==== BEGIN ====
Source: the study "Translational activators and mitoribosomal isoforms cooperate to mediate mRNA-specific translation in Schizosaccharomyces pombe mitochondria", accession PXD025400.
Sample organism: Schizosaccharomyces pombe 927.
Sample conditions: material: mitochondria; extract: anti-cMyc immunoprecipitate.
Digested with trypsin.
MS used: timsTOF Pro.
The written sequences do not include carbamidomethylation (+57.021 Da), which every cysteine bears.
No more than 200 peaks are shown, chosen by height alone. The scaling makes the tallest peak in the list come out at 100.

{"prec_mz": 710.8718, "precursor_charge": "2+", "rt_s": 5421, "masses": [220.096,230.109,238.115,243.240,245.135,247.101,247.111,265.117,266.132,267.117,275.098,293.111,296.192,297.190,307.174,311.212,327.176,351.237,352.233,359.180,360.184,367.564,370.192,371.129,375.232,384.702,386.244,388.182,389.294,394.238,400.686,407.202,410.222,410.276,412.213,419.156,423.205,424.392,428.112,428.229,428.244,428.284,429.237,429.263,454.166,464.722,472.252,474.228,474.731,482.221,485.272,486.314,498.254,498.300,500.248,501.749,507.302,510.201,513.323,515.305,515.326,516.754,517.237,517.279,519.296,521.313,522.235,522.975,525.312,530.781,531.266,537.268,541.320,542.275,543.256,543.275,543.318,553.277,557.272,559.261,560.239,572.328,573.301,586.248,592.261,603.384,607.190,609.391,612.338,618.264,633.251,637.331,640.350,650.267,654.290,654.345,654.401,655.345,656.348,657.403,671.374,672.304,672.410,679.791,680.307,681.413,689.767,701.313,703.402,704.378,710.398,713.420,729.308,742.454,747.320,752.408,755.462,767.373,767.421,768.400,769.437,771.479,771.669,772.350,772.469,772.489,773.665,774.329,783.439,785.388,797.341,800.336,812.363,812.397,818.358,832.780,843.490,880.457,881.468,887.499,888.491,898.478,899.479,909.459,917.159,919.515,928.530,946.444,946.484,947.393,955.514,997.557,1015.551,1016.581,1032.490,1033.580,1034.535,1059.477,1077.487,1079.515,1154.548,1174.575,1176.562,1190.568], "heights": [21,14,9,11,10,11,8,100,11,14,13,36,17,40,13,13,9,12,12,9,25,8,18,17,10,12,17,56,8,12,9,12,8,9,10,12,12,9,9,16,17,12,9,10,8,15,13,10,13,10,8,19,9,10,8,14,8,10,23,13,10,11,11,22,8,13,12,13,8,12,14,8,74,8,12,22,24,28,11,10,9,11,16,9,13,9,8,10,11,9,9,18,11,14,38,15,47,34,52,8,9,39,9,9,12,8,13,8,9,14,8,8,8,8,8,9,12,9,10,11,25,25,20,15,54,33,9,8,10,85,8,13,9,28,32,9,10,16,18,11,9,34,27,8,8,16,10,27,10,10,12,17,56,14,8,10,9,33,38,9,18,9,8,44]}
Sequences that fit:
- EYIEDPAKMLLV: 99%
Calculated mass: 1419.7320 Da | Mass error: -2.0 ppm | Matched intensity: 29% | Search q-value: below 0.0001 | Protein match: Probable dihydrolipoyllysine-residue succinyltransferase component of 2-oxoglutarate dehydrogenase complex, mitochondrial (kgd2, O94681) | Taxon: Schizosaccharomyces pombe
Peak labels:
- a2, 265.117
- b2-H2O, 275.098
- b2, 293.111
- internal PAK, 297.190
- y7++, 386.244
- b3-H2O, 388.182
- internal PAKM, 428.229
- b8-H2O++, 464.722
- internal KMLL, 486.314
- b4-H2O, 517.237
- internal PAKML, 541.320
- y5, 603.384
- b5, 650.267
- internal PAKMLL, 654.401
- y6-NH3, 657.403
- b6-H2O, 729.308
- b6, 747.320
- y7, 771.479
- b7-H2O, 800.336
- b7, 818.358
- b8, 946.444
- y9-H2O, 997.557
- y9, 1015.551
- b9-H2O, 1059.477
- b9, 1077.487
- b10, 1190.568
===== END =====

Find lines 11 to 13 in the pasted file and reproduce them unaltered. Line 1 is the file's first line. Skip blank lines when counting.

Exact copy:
Calculated mass: 1419.7320 Da | Mass error: -2.0 ppm | Matched intensity: 29% | Search q-value: below 0.0001 | Protein match: Probable dihydrolipoyllysine-residue succinyltransferase component of 2-oxoglutarate dehydrogenase complex, mitochondrial (kgd2, O94681) | Taxon: Schizosaccharomyces pombe
Peak labels:
- a2, 265.117